[Skip to Content]
Sign In
Individual Sign In
Create an Account
Institutional Sign In
OpenAthens Shibboleth
[Skip to Content Landing]
Views 2,752
Citations 0
This Week in JAMA
October 24/31, 2012

This Week in JAMA

JAMA. 2012;308(16):1607. doi:10.1001/jama.2012.3288

Among critically ill patients, tight glucose control is associated with less morbidity and mortality; however, transient hypoglycemic episodes could have adverse effects, particularly on the developing brain. Mesotten and colleagues assessed neurocognitive function in 569 children who, approximately 4 years prior, participated in a randomized clinical trial comparing tight glucose control with usual care in critically ill children. The authors report that children treated with tight glucose control did not have worse measures of intelligence or cognitive function than those who received usual care. In an editorial, Tasker discusses glycemic control in critical care.

SEE ArticleArticle

Lung-protective mechanical ventilation using lower tidal volumes is associated with improved outcomes in acute lung injury. In a meta-analysis of data from 20 studies (2822 patients) that evaluated the use of lower vs higher tidal volumes in patients without acute lung injury at the onset of mechanical ventilation, Neto and colleagues found that protective ventilation was associated with better clinical outcomes including less lung injury, pulmonary infection, atelectasis, and biochemical alterations. In an editorial, Fergusson discusses whether current evidence supports low tidal volumes for all mechanically ventilated patients.

SEE ArticleArticle

In an analysis of data from a prospective cohort of 44 985 men without cardiovascular disease at baseline, Joosten and colleagues found that conventional cardiovascular risk factors—smoking, hypertension, hypercholesterolemia, and type 2 diabetes—accounted for most of the risk associated with development of clinically significant peripheral artery disease during 25 years of follow-up.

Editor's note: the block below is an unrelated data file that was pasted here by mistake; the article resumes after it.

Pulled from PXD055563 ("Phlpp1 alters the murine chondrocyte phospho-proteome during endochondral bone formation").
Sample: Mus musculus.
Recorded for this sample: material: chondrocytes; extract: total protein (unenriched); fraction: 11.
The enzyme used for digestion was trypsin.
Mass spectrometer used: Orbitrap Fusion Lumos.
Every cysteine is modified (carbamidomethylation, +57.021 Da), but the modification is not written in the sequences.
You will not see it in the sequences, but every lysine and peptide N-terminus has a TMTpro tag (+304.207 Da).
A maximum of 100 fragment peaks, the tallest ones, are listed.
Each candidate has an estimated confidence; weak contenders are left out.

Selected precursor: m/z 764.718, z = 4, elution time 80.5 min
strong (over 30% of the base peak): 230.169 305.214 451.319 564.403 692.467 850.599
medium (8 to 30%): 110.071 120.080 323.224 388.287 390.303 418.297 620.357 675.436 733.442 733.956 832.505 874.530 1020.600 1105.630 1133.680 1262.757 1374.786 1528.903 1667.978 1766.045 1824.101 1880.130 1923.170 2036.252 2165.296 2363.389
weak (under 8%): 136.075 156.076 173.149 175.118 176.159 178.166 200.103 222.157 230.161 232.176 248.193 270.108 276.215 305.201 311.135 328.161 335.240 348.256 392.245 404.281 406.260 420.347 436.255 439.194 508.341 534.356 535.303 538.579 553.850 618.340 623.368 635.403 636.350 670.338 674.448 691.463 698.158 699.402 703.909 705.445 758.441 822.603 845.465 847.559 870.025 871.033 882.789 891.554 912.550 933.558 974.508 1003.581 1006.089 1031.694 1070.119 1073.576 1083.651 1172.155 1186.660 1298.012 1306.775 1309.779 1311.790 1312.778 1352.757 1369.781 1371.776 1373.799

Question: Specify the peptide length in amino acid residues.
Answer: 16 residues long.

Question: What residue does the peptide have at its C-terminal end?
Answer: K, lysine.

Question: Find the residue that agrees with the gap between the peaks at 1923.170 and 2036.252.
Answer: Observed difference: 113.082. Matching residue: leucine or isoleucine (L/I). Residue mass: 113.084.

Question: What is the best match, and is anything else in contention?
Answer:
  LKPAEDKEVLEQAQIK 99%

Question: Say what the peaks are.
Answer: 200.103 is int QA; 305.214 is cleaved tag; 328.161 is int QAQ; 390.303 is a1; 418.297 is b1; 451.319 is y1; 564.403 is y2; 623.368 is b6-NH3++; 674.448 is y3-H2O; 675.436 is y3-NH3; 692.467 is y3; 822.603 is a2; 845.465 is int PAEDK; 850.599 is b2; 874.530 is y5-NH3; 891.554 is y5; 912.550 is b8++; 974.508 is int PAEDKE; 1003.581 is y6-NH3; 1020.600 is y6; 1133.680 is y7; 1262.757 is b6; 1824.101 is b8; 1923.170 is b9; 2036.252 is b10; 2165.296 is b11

SEE Article

Trivedi and colleagues analyzed data from 308 Medicare-certified nursing homes that reported at least 1 norovirus outbreak in 2009 to 2011, and they found that all-cause hospitalization and mortality were increased during periods of reported norovirus outbreaks compared with nonoutbreak periods.

SEE Article AND

Most medical interventions have modest effects, but occasionally some trials find very large effects. Pereira and colleagues assessed the frequency and features of very large treatment effects in an evaluation of 85 002 forest plots—displaying quantitative data on treatment comparisons and outcomes in 3082 systematic reviews of medical interventions. Among their findings was that most large treatment effects emerge from small studies, and, when additional trials are performed, the effect sizes typically become much smaller. In an editorial, Oxman discusses implications for clinical research and patient health.

SEE ArticleArticle

A 77-year-old man develops an acute inability to walk, without trauma or back pain, or bowel, bladder, or radicular symptoms. Examination reveals reduced left leg strength and reflexes, and multiple upper body blue-black cutaneous swellings. Bilateral leg weakness develops. What would you do next?

SEE Article

A nationwide quality improvement effort that empowers nurses is helping hospitals reduce rates of central line infections.

SEE Article

The health policy election

SEE Article

Choosing wisely, improving quality

SEE Article

Needed: a health care system that learns

SEE Article

“Cardiovascular disease is the leading cause of death or disability in the United States, but cancer in our culture has been deemed different from other serious illnesses, often used metaphorically to suggest something shameful, wild, terrifying, and destructive.” From “Cancer Survivorship and Beyond.”

SEE Article

Join Nancy A. Rigotti, MD, Wednesday, November 14, from 2 to 3 PM eastern time to discuss strategies to help patients quit smoking. To register, go to http://www.ihi.org/AuthorintheRoom.

Dr Bauchner summarizes and comments on this week's issue. Go to http://jama.jamanetwork.com/multimedia.aspx#Weekly

For your patients: Information about age-related macular degeneration.

SEE Article

Theme Issue on Cardiovascular Disease

×